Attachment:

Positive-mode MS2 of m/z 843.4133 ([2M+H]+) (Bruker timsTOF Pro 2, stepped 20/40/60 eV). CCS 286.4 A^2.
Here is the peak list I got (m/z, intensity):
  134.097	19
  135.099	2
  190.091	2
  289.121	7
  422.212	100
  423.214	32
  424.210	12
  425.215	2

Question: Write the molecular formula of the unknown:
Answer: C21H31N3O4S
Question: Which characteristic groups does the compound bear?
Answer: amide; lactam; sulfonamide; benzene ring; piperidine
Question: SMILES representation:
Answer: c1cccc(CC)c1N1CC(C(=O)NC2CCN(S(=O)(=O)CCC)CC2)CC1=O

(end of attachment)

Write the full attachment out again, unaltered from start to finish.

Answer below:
Positive-mode MS2 of m/z 843.4133 ([2M+H]+) (Bruker timsTOF Pro 2, stepped 20/40/60 eV). CCS 286.4 A^2.
Here is the peak list I got (m/z, intensity):
  134.097	19
  135.099	2
  190.091	2
  289.121	7
  422.212	100
  423.214	32
  424.210	12
  425.215	2

Question: Write the molecular formula of the unknown:
Answer: C21H31N3O4S
Question: Which characteristic groups does the compound bear?
Answer: amide; lactam; sulfonamide; benzene ring; piperidine
Question: SMILES representation:
Answer: c1cccc(CC)c1N1CC(C(=O)NC2CCN(S(=O)(=O)CCC)CC2)CC1=O